In 2011, the government launched a fund with over $100m, says Ramos-Horta, to develop training programmes and pay for domestic and international scholarships. To date, the government has sent hundreds of youth to countries like Thailand, the Philippines and Australia on learning programmes to enhance their professional skills.
Your help wanted
Timor Leste wants to partner with the private sector and civil society to meet its challenges. According to the former President, these partnerships are important because the public sector alone cannot do enough to spur development. “We cannot expect everything to be done by the government,” he says.
The government has reached out to citizens to chart a way forward for Timor Leste. Launched in 2011, its Strategic Development Plan was borne out of the government’s consultations with Timorese citizens. The plan details Timor Leste’s 20-year vision for national development, and lays out policies that it is taking to improve education, agriculture and food security.
In 2010, then-Prime Minister Xanana Gusmão visited all 60 sub-districts of Timor Leste to talk to thousands of citizens. “The strategic development plan was a result of this extensive consultation with the people,” Ramos-Horta shares.
The country is also interested in partnering with technology companies and other industries – particularly to use technology “that is simple, adaptable and not reliant on fossil fuel”. It hopes to explore the use of solar-powered technology, as it curbs pollution and is a cost-efficient alternative to fossil fuels, which are highly polluting and expensive in the long run.
Looking to the future
Meanwhile, Timor Leste is also learning and receiving aid from other countries. Since 2002, Australia and the European Union (EU) have been its greatest partners, supporting the country in “rural development, good governance, and in strengthening administration”, says Ramos-Horta.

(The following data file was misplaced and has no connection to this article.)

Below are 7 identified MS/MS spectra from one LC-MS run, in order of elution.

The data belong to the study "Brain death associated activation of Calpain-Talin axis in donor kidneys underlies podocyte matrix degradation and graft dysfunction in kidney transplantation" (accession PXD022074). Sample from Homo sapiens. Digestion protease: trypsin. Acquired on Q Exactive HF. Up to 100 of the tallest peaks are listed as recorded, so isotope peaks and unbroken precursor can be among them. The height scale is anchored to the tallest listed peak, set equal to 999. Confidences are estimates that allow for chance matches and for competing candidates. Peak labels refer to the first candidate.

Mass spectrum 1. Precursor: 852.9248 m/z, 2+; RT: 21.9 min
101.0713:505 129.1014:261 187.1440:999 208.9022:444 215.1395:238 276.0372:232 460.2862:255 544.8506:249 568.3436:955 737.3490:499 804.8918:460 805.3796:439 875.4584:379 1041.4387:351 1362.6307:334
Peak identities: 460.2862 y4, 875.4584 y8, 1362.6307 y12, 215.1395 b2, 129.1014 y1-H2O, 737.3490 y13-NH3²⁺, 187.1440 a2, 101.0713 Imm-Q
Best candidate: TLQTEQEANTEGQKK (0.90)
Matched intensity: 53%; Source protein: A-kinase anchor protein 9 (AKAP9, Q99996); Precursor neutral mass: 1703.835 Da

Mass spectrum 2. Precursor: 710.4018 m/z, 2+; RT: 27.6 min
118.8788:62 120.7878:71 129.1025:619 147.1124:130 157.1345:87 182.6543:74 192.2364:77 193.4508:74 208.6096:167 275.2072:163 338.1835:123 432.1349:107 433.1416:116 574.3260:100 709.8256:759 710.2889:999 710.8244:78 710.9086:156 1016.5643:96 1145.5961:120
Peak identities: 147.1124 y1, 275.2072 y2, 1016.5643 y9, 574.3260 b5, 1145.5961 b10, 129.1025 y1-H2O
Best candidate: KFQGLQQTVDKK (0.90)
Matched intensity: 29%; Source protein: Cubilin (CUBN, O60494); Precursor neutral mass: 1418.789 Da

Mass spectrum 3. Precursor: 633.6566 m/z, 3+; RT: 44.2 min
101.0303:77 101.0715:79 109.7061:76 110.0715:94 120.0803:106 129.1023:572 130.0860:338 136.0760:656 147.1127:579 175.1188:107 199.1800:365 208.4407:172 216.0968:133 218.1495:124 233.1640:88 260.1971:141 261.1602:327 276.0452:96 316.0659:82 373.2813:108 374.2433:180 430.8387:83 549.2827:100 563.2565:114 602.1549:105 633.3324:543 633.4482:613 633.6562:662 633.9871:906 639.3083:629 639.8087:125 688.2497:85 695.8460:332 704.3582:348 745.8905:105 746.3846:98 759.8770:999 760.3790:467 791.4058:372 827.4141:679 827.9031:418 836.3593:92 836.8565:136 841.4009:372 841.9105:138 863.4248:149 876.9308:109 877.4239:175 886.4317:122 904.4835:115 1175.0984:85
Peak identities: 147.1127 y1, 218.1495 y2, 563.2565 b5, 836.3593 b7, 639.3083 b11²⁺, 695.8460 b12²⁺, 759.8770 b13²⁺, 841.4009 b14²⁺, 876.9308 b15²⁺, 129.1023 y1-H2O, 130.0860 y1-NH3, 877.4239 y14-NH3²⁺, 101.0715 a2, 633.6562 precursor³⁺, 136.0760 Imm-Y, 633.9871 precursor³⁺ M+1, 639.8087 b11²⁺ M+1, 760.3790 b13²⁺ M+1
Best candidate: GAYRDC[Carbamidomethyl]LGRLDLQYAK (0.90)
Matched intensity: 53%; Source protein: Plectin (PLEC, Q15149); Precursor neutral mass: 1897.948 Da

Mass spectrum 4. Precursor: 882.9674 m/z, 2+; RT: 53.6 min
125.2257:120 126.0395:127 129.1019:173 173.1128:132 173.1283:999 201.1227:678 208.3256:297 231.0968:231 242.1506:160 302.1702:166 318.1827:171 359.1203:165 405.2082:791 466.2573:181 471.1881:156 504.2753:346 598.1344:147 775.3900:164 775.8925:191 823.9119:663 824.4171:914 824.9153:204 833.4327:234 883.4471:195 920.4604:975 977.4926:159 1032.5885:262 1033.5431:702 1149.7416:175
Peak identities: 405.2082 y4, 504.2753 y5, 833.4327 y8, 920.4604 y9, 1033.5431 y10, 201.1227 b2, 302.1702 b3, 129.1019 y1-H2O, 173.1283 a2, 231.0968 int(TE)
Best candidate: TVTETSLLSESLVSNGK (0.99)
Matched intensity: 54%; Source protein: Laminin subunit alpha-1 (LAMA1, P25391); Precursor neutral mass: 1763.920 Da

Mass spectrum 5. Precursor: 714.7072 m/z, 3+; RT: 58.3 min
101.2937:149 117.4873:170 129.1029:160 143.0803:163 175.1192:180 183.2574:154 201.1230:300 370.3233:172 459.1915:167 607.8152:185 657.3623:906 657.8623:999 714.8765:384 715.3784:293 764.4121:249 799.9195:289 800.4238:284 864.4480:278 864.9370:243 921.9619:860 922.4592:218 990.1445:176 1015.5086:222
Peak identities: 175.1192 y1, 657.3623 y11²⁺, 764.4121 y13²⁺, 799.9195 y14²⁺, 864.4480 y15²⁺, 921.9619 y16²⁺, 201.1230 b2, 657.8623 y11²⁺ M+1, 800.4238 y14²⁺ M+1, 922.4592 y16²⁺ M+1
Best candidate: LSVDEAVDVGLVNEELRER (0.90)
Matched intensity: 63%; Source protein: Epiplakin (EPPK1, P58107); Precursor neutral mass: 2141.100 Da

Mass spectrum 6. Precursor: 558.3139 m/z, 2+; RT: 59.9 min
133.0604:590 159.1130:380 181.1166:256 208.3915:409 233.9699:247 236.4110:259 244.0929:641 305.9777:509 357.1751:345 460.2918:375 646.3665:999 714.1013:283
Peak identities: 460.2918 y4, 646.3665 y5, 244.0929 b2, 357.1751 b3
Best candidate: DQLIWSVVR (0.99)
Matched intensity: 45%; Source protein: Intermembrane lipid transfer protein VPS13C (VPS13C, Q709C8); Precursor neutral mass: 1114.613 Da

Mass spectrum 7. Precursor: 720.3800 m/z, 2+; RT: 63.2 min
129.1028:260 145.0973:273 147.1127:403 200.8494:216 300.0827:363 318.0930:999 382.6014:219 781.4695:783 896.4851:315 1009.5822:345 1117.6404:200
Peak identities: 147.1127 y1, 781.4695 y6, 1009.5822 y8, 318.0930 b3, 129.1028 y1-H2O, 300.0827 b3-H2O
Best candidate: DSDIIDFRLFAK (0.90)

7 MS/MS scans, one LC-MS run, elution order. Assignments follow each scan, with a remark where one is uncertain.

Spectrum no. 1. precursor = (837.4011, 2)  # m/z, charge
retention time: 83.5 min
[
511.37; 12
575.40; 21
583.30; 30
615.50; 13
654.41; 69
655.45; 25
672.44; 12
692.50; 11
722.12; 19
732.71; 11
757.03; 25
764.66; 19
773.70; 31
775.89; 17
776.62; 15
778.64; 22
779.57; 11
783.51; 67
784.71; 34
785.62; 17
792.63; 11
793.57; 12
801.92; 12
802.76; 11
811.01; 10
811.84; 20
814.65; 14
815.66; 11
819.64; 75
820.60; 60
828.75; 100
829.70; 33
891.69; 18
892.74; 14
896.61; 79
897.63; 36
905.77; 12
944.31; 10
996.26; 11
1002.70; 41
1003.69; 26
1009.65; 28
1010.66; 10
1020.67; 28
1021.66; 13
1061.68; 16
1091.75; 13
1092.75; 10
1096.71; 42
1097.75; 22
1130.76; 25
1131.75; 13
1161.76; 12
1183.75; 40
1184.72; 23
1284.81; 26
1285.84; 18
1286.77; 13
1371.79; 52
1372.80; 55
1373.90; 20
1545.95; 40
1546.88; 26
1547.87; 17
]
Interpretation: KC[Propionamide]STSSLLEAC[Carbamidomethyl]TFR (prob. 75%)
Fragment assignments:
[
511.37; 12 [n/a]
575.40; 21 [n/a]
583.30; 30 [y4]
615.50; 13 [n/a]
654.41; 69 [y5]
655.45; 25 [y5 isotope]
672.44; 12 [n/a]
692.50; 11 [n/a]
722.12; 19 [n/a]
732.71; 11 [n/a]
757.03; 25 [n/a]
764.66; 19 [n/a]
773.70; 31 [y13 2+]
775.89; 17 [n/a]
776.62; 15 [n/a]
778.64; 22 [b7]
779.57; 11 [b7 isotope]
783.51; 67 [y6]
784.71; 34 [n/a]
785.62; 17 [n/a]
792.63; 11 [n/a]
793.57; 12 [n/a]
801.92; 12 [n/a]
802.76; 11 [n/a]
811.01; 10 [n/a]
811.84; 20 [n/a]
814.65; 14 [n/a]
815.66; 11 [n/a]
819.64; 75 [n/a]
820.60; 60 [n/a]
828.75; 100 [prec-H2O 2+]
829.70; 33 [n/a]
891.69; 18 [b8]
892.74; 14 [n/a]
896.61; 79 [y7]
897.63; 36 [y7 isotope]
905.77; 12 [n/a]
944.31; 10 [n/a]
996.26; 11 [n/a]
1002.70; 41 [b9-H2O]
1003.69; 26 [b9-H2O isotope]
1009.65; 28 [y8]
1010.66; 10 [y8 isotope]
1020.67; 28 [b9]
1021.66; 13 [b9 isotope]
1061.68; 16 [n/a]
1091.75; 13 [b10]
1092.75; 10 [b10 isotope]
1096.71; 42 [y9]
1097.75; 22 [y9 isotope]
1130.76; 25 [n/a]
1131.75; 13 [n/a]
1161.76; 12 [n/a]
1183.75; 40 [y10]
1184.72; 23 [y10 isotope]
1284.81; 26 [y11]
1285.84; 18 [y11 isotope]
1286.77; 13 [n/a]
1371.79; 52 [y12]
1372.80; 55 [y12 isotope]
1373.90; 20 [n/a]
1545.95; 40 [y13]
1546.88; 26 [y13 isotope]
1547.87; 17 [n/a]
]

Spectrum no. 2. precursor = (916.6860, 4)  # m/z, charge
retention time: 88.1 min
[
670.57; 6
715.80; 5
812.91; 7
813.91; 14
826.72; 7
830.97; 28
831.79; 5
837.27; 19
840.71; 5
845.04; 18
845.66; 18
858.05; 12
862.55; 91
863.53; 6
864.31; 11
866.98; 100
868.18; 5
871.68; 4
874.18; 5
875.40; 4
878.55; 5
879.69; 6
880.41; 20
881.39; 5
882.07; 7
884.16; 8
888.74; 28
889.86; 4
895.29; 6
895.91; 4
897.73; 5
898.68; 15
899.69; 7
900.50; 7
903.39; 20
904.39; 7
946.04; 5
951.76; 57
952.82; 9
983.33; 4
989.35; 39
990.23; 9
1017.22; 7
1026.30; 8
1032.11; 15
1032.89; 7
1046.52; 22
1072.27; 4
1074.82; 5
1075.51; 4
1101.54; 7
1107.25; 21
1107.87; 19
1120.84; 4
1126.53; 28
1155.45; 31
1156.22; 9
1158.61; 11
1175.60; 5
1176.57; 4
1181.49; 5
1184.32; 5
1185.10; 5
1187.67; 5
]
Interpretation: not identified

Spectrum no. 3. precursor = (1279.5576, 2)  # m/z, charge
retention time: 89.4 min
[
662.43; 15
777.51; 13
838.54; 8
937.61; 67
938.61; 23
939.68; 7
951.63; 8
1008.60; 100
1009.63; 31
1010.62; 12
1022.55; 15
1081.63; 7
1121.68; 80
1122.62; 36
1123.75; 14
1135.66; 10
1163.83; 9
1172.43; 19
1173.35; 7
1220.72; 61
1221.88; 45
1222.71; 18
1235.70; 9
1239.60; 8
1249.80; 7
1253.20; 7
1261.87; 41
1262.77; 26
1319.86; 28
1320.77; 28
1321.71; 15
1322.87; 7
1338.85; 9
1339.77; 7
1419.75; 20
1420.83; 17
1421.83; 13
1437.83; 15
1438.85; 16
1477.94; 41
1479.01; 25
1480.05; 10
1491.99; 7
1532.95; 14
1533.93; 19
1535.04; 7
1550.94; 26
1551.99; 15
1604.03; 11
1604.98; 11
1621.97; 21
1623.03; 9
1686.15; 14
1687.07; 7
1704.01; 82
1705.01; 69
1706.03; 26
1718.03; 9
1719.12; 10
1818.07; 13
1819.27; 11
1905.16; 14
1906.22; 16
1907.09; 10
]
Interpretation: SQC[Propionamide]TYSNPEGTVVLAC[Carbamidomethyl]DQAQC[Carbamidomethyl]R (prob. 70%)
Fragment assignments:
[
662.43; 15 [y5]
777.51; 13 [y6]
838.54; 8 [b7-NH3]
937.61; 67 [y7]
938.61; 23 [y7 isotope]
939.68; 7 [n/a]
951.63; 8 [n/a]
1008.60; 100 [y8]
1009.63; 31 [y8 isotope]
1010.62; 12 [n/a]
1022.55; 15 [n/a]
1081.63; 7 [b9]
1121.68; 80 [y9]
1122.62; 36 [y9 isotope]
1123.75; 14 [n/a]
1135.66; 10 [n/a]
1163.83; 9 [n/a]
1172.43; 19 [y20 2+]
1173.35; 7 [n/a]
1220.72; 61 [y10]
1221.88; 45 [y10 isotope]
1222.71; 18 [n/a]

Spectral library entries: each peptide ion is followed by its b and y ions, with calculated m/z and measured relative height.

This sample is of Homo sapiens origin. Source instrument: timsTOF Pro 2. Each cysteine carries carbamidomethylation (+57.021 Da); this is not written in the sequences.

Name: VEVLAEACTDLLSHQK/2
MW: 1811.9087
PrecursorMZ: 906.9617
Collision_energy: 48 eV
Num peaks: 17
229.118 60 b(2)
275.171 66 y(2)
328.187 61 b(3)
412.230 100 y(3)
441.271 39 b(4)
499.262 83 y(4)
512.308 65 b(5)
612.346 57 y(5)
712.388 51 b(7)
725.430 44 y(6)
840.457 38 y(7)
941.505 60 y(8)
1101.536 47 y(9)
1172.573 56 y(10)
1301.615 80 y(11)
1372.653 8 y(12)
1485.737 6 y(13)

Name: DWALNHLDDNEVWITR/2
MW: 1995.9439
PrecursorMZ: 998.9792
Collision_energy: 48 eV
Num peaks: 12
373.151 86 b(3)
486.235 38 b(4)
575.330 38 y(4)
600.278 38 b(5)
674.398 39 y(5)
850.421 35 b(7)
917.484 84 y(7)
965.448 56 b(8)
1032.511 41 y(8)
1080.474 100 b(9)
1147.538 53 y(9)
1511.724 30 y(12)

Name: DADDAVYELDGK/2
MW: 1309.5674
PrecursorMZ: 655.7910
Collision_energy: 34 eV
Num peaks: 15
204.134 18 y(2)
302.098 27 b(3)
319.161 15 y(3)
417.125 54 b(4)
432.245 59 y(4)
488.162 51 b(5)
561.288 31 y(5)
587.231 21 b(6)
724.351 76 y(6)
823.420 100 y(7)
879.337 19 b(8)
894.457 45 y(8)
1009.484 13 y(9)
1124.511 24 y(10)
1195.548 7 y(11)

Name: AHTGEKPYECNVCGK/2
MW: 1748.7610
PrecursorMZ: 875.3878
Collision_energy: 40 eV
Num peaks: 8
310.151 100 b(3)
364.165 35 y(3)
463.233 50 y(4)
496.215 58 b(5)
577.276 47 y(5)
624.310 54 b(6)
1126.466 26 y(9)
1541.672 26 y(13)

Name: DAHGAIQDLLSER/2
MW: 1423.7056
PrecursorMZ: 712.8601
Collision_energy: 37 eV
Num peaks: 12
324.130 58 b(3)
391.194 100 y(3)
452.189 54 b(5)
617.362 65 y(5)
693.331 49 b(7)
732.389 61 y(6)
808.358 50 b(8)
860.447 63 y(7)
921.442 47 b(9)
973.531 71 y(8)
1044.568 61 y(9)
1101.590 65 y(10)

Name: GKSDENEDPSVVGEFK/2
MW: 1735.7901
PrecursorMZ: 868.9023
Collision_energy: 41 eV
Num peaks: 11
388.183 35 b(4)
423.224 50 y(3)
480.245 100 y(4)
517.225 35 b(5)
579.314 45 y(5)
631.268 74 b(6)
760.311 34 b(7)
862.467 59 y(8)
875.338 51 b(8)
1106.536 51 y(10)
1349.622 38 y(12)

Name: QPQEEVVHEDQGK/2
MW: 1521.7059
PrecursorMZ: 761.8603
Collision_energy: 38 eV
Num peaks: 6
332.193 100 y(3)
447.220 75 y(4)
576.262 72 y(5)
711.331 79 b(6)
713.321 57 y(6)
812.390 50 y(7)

From 2018 to 2019, Australia is providing an estimated $91.9m in aid to Timor Leste, which will continue to fund programmes that create jobs, improve nutrition, and empower girls and women.
Timor Leste also receives $10m of annual aid from China through the United Nations, but this is conditional: the country has to purchase Chinese goods and equipment, as well as hire Chinese workers. “China’s goods are not always the best. There are a lot of bicycles that break down after a few weeks, and a lot of shoes have soles that disappear after a few weeks,” he shares. “I was walking one morning and then I felt something strange in my feet. I looked; it was the sole that disappeared.” Timor would be better off without these pre-conditions, he says.
The country continues to be plagued by huge issues, and Ramos-Horta calls for more innovation as the nation approaches its second decade next year. “Innovation is important because it brings in new creative approaches on tackling issues around development and extreme poverty,” he says. Much has been achieved in the nation’s first 20 years, but there is much more to be done – and the country needs all the partners it can get.
This interview was conducted on the sidelines of the Unleash 2018 summit.